In an explosive book excerpt published in June, Carroll said Trump had raped her after the two ran into each other at a Manhattan department store in the 1990s. Trump not only denied the rape allegation but also denied knowing Carroll at all. He said she was lying in order to sell more books and help his political rivals.
“Each of these statements was false. Each of them was defamatory,” read Carroll’s defamation suit, filed Nov. 4.
Attorneys for Trump had argued in court documents filed last week that the suit should be tossed because New York law does not allow defamation cases over comments made out of state.
Since the “alleged defamatory statements were made by President Trump not while he was in New York, but rather while he was in Washington D.C,” Trump’s attorneys argued, the New York State Supreme Court does not have jurisdiction over him.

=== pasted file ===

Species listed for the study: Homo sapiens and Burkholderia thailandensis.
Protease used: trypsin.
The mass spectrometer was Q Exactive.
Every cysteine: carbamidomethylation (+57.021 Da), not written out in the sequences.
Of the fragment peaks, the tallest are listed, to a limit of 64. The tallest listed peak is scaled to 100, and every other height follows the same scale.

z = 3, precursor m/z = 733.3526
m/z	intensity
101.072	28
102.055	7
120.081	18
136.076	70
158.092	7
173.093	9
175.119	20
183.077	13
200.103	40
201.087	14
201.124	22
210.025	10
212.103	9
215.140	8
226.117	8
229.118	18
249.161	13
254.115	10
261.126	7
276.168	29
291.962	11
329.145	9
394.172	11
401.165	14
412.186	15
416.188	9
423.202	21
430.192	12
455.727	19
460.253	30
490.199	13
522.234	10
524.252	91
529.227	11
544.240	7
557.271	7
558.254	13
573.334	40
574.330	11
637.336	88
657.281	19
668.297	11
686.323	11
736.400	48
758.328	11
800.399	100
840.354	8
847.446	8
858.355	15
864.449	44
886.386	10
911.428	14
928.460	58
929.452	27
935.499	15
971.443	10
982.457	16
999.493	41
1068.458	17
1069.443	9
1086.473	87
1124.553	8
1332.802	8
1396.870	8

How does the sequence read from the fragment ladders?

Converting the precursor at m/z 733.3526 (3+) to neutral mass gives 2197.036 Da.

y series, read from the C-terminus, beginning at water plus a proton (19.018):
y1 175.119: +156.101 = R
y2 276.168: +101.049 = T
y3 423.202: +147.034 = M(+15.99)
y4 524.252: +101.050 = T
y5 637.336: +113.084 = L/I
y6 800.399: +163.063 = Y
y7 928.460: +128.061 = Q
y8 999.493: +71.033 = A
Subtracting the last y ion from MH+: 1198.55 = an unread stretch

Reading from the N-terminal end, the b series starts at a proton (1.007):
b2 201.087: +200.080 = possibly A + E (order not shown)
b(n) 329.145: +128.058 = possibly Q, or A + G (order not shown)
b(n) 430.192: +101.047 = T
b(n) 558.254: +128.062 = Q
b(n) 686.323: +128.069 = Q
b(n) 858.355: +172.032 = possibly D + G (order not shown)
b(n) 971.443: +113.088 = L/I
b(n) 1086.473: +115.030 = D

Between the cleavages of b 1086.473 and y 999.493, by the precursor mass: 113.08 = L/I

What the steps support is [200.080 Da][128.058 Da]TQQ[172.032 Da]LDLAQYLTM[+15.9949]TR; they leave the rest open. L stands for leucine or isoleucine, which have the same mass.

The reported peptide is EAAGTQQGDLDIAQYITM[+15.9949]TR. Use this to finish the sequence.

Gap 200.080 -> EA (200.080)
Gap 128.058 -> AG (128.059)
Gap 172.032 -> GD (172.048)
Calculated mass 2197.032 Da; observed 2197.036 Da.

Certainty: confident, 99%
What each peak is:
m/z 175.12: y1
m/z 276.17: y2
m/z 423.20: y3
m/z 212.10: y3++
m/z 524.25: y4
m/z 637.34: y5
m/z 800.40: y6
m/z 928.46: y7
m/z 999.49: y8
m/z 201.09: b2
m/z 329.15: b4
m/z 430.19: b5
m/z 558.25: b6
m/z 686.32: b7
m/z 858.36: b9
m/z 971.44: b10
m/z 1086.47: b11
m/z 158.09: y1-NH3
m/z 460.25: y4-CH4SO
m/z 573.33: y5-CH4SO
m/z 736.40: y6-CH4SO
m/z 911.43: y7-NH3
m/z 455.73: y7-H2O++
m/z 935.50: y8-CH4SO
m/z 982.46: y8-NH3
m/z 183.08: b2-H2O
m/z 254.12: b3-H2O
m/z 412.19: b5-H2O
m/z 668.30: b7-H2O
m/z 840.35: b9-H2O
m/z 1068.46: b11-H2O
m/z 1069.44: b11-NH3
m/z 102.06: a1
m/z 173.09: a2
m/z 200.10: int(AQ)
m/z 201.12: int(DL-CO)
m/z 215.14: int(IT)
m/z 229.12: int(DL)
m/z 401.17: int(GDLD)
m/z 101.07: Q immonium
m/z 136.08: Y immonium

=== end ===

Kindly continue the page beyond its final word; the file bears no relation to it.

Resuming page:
In her response, state Supreme Court Justice Doris Ling-Cohan said Trump ― who was raised in New York and spent his career there before announcing that he would become an official Florida resident in late October ― had failed to provide sufficient justification.
″[N]otably, there is not even a tweet, much less an affidavit by defendant Trump in support of his motion,” Ling-Cohan wrote.
Carroll says in her suit that Trump’s attacks “smeared her integrity, honesty, and dignity,” “inflicted emotional pain and suffering,” “damaged her reputation” and “caused substantial professional harm.”
“While I can no longer hold Donald Trump accountable for assaulting me more than 20 years ago, I can hold him accountable for lying about it and I fully intend to do so,” she said in a statement in November.
White House press secretary Stephanie Grisham echoed Trump in response to the suit, saying Carroll was trying to “sell her trash book” and accused her of being “a fraud.”
The president has been accused of sexual misconduct ― from harassment to assault ― by more than 20 women.
CORRECTION: This article previously misidentified the New York Supreme Court as the state’s highest.